That may seem like a rhetorical question, but when was the last time you sat down and really thought about your intellectual strengths? Can you develop a marketing plan, plant a garden, direct a children’s choir, balance a ledger sheet, design a website, administer a vaccine, write a lesson plan, perform on stage, decorate a room or fly a plane? We all have activities we excel at whether or not we are currently drawing a paycheck for them. Many of us can also do things well that we don’t particularly enjoy, but have the acquired skill nevertheless and had the intelligence to do so. So how much intelligence did you use, do you use or will you continue to use? What about your children? What kind of intelligence do they have? Low, average, high? How important is it?
I am sure that we can all agree that intelligence is more than just a number you can see on an IQ test; although that number might indeed be an interesting place to start. So let’s look at the definition of intelligence. Webster defines it as, “the ability to learn or understand things or to deal with new or difficult situations.” However, Dr. Howard Gardner, a Harvard professor and author of “Frames of Mind: The Theory of Multiple Intelligences,” would challenge that definition as being too narrow. He theorizes a broader definition would include the different ways we humans process information and learn. Through his extensive research, he identified eight intelligences, each of which met seven common criteria. These “Multiple Intelligences” all center on the way content is being taught versus “Learning Styles” which focus on how content is learned.
Diving in deeper, the Eight Multiple Intelligences are Linguistic (words), Logical-Mathematical (numbers), Spatial (pictures), Musical (um, music!), Bodily-Kinesthetic (physical), Interpersonal (social), Intrapersonal (self-aware), and Naturalistic (in nature). Got a few minutes? Take this free online assessment! This is truly an amazing way to think of teaching and learning. In my opinion, this knowledge throws a whole new grid down on the playing field of education. It opens up a myriad of options for teachers or presenters to employ when conveying new subject material. Eight to be exact. So when making out those lesson plans, the instructor’s proverbial bag of tricks is full to overflowing. Sure a lecture will work, but what about a song, or an interview, or a multimedia presentation, or a service project, or a campus survey, or a timeline with data, or a contest, or a picture or is it best to see or to hear or to experience? The possibilities are nearly endless when these Intelligences are taken into consideration.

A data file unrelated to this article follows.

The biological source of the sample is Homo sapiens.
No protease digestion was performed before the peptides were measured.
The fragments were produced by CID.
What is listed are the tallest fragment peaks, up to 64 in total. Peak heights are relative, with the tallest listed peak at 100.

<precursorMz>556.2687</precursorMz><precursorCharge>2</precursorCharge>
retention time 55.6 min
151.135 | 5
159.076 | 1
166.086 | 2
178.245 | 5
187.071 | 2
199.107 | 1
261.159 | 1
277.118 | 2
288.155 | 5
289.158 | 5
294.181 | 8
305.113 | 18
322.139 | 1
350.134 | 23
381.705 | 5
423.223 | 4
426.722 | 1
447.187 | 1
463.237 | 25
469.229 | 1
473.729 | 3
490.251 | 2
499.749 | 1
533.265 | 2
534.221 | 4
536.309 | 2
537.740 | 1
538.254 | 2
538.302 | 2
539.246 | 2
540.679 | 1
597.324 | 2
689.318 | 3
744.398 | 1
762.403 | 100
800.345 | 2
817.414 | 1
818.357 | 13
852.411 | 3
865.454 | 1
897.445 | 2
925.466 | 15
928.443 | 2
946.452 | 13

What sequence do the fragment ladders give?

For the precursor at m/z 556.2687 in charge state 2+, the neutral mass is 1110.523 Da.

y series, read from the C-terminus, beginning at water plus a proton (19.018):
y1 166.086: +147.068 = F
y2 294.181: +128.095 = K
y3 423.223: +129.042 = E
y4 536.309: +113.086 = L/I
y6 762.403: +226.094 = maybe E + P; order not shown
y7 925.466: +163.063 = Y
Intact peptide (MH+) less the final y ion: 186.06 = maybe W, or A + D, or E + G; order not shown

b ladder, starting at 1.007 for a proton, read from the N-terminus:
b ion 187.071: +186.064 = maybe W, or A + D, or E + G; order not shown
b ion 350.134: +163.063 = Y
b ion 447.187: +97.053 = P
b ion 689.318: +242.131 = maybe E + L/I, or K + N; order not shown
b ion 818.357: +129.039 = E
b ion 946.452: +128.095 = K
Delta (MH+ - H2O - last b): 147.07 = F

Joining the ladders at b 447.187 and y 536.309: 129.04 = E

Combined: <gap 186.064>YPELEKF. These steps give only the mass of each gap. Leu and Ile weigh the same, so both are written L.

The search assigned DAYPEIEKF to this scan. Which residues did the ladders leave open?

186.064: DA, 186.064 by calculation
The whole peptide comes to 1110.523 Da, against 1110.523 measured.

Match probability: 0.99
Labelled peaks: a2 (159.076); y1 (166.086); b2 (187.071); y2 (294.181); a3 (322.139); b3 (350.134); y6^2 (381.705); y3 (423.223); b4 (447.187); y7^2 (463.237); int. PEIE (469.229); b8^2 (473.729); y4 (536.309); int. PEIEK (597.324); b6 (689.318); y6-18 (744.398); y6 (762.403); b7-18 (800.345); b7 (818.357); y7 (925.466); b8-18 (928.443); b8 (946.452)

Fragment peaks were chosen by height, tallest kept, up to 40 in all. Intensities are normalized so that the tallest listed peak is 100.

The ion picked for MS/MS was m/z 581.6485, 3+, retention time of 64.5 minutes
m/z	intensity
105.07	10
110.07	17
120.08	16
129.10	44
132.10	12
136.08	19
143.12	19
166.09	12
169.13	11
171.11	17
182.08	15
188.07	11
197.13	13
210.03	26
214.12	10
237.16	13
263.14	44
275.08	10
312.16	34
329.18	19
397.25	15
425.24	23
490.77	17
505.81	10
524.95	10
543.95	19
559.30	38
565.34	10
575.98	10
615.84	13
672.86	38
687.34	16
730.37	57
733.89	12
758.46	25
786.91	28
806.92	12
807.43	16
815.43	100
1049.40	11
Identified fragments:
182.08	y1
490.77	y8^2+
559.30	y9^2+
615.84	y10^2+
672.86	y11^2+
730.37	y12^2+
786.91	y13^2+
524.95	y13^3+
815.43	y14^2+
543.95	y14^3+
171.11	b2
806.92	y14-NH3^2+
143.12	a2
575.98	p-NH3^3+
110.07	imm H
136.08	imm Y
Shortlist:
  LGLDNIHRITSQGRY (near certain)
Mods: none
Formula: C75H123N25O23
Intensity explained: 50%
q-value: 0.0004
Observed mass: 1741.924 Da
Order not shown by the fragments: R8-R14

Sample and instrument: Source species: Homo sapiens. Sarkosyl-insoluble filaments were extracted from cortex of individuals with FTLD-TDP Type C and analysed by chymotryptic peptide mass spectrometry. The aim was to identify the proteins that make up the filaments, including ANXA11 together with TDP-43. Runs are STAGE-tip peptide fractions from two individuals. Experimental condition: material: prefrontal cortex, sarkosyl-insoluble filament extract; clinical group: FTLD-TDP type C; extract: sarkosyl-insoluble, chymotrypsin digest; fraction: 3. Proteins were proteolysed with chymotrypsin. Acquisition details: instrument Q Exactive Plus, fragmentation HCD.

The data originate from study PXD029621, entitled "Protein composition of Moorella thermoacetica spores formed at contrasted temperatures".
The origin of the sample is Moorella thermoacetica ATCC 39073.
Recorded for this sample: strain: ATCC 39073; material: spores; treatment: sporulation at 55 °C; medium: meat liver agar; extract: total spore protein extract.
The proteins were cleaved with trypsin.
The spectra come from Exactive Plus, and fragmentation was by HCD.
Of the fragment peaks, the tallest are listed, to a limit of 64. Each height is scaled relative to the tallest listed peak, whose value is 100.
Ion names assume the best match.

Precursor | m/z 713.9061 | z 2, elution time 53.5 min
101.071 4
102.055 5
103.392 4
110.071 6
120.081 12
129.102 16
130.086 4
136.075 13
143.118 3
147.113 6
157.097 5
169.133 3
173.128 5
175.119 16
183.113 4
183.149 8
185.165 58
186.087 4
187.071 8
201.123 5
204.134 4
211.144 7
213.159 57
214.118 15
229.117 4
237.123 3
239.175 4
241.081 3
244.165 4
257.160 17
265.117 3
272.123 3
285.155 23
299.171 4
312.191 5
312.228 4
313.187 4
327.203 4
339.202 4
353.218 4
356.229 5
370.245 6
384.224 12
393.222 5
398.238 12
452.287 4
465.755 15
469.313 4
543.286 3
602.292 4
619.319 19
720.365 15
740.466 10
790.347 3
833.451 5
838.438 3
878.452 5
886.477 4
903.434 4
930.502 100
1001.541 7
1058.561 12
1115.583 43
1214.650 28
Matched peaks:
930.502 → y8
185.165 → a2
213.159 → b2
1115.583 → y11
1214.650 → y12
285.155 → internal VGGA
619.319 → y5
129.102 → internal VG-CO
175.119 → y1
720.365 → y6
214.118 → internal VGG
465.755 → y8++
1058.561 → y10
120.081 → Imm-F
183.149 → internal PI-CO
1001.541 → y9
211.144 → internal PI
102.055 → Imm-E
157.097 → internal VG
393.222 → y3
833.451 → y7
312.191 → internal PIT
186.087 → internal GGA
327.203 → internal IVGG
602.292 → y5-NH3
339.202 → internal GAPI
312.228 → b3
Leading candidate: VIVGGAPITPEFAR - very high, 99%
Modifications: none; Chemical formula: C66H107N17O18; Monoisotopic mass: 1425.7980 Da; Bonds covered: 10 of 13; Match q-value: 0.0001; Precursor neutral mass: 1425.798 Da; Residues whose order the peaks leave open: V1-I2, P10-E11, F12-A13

So, you’re a mom and you wonder how does this knowledge help you? Knowing the intelligences you operate best with, will give you insight into what “reaches” and sticks with you. But, have you ever felt like your child’s intelligence is hidden? Knowing the intelligences your child operates best with allows you to be your child’s strongest advocate! When they are struggling with something in a subject area, you now have a good idea what type of activity will connect with your child’s mind to receive the new information thus allowing their intelligence to shine. This can make homework time less stressful. If you observe that certain teaching techniques work wonders with you child, you might share this information with their classroom teacher. I’m NOT saying you demand she change her plans for your child. You simply share what has worked well at home and offer it as a potential first line of re-teaching for her arsenal at school. Understanding how our brains acquire knowledge is eye-opening. Using this information can be life-changing for any student, whether adult or child. Quality education is a joint effort between teachers, parents and students! Keeping that perspective alone shows your intelligence!
Does the thought of an intelligence test for your child give you hope or overwhelm you? Are you intrigued to know where your intelligences may lie?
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